MATT OWENS — Whiskey & Orchids

MATT OWENS — Whiskey & Orchids

Matt Owens, co-founder of Noah & The Whale, was born in Hammersmith, London and grew up in Twickenham… 

“I had a good ear for music and started on violin at 3 and piano not long afterwards. My first eureka moment with music was sitting at the age of 4 at a school concert. I sat on the gym-horse to one side with Doug from Noah and the Whale, bored shitless for 3 hours, as kids plucked silent out-of-tune classical guitars or blew down lifeless flutes, until the final act where the 6th formers came on and played in a rock band. They opened with Money for Nothing into Johnny B Goode. It was loud, exciting and very much welcome. That was my first intro to rock'n'roll.

Around the age of 9, I started acting professionally. I was an appalling actor, but I had a good memory for lines. I was spotted by a scout playing the lead in a play and though my parents were fairly skeptical, the first audition I went for I got. A world tour with the RSC followed, playing Mamilius in The Winter's Tale, and starring in a film with Catherine Zeta Jones and Clive Owen called The Return of the Native. Those are the highlights, plus getting over 6 months off school. However at 11, I was invited to join the scholarship class to attempt an academic and music scholarship, but on the condition that I didn't take anymore time off, so my acting career was thankfully quashed.

I wasn't allowed a guitar until I was 11, in hindsight very sensible. On digging up a guitar from the 60's, from out the loft, I played on it for about 6 hours a day til I broke it at 12. We formed our first band the Nuclear Toads around this time, made up of the whole class. Six weeks before I took my scholarship exams at 13 my Dad went out to the guitar store with me as I was desperate for a Yamaha Pacifica. I returned with a vintage Strat that I still play to this day and a small, but loud amp. From that point on I was forever in at least 2 bands throughout school.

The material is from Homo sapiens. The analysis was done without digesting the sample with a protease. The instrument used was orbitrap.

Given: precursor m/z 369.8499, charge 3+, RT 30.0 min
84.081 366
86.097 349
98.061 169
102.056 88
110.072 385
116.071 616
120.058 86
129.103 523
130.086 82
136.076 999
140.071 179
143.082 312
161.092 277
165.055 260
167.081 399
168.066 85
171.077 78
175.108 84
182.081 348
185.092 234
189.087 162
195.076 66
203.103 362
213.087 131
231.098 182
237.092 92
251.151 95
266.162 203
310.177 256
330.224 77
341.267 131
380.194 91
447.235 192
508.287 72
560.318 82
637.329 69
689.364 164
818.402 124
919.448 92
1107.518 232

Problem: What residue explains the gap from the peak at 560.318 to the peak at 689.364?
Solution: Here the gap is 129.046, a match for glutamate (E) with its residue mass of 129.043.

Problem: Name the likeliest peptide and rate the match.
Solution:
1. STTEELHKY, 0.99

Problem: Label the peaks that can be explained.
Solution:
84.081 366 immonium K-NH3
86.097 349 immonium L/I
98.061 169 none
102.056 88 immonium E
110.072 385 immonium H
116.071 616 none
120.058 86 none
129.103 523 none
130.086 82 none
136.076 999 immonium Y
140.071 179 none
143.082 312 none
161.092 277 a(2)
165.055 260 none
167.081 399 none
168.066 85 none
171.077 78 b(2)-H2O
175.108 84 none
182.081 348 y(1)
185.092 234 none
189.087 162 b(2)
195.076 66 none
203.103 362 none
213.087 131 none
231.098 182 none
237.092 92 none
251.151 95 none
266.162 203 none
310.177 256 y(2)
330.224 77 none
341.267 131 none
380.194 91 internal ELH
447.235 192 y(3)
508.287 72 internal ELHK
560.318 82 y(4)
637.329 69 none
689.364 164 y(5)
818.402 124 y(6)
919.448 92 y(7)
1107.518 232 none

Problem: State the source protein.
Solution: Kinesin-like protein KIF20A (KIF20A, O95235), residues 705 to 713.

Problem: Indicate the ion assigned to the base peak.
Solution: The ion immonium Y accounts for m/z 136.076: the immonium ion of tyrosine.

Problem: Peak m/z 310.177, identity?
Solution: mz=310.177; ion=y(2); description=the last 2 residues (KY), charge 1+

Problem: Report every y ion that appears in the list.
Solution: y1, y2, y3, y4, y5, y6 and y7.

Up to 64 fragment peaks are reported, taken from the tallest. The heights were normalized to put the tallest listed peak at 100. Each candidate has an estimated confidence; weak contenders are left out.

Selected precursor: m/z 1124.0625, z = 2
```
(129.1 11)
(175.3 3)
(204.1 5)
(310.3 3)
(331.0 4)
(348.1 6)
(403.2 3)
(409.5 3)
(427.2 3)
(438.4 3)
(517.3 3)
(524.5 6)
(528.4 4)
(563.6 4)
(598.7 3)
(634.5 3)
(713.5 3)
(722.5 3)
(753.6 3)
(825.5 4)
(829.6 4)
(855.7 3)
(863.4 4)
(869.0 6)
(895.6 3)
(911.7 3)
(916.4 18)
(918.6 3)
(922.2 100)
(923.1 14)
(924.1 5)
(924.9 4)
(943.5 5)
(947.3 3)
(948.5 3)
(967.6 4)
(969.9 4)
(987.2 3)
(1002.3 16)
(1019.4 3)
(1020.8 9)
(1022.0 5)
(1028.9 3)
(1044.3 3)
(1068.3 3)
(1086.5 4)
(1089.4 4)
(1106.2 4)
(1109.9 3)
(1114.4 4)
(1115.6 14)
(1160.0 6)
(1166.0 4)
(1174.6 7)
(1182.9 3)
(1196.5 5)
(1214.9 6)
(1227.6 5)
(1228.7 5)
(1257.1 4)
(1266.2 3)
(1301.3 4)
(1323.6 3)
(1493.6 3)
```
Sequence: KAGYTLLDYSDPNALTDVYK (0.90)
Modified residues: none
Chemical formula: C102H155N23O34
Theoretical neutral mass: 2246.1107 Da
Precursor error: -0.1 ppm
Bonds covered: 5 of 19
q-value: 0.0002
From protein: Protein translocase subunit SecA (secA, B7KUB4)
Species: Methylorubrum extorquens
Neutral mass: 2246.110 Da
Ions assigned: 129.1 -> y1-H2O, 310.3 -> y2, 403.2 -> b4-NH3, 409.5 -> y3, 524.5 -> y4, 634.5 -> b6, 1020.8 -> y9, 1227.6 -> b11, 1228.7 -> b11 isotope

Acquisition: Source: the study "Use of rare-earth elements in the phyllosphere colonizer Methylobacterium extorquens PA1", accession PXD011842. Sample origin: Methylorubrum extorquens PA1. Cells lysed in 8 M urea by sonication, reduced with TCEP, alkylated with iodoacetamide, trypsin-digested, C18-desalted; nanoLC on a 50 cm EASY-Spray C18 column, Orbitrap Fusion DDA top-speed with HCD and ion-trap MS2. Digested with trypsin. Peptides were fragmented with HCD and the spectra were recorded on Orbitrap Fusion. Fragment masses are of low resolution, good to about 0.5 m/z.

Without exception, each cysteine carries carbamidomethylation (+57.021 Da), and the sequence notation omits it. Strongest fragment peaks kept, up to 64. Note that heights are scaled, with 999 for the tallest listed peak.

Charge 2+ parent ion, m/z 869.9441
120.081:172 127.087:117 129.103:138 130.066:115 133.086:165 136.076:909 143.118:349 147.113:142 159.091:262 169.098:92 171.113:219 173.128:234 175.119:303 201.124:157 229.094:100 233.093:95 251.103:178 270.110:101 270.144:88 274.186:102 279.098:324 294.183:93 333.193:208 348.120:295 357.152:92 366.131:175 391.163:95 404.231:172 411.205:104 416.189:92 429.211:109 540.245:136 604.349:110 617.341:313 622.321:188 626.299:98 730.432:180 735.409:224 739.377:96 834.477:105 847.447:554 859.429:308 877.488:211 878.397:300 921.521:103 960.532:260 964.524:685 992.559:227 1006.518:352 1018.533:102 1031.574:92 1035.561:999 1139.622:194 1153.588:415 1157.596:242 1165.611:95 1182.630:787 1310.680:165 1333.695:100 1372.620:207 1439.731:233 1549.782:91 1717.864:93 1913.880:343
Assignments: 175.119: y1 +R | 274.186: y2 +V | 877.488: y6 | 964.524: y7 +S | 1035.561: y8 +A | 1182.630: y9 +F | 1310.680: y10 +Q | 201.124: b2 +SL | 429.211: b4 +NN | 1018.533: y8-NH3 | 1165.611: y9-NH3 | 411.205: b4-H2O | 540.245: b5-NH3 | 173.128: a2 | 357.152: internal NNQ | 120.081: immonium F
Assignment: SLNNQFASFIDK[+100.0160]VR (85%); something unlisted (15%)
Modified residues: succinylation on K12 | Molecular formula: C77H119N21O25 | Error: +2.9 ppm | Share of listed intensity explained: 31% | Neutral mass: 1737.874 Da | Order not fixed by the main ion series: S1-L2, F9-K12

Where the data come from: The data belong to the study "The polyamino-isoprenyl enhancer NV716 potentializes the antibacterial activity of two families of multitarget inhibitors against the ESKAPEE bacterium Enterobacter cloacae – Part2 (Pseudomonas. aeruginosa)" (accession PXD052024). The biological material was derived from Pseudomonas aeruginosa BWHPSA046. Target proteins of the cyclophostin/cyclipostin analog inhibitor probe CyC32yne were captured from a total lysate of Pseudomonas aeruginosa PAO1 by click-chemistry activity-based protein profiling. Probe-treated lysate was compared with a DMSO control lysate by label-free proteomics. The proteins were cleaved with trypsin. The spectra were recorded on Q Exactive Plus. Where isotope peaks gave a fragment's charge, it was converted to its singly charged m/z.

After a catastrophic career at Bristol University where I spent my time doing anything other than Latin and Ancient Greek (seriously!), instead mostly touring the country with my band Hunting Dodo. That band broke up 3 months into moving to a squat with a giant basement / rehearsal room in Archway, London. Charlie and Doug had supported Hunting Dodo as a duo under the moniker Noah and the Whale and I got asked to join on violin. This then spread to keyboards, guitar, glockenspiel, and harmonium before finally settling on bass.

I bloody loved my time with Noah and the Whale. I couldn't have had a better time. Any misgivings about missed opportunities and things we turned down are pale in comparison to the time that was had. The only thing I desperately miss now is touring the States.

After that, in 2014, my band Little Mammoths formed out of the ashes of Hunting Dodo. After Noah and the Whale, it was good to get back to the soul and fun of playing and building something up from scratch. After it became apparent that Noah's ‘one year off’ was potentially indefinite. I thankfully had already returned to playing 7 nights a week and was back learning my craft, to the guitar and to full-time songwriting. 

My approach to music is as soon as I'm not getting better at it or enjoying it I will stop.What still holds me is that it has actually nothing to do with the chords or the melody or the lyrics, just how it floors you. This drives me on. I lean towards songs where you feel you're being told something you probably shouldn't be being told, and I feel my best songs are the more singular ones that only I could have written.”

Matt Owens

Lay Down Honey, I’ll be with you by dawn

You’ve been crying babe Cos we’re far-flung and torn

For when the sun’s long gone, with the pale evening light

Lay Down Honey, it’ll all be alright ... It’s almost Dark

Chasing money, and working too hard

There's always something... I know you’re shattered and scarred

As the Eagles fawn, Once the day’s outta sight

Lay Down Honey, it’ll all be alright … It’s almost Dark

We’ve been over this before…. So much so we can’t talk anymore

And it’s true me 'n' you shake ourselves to the core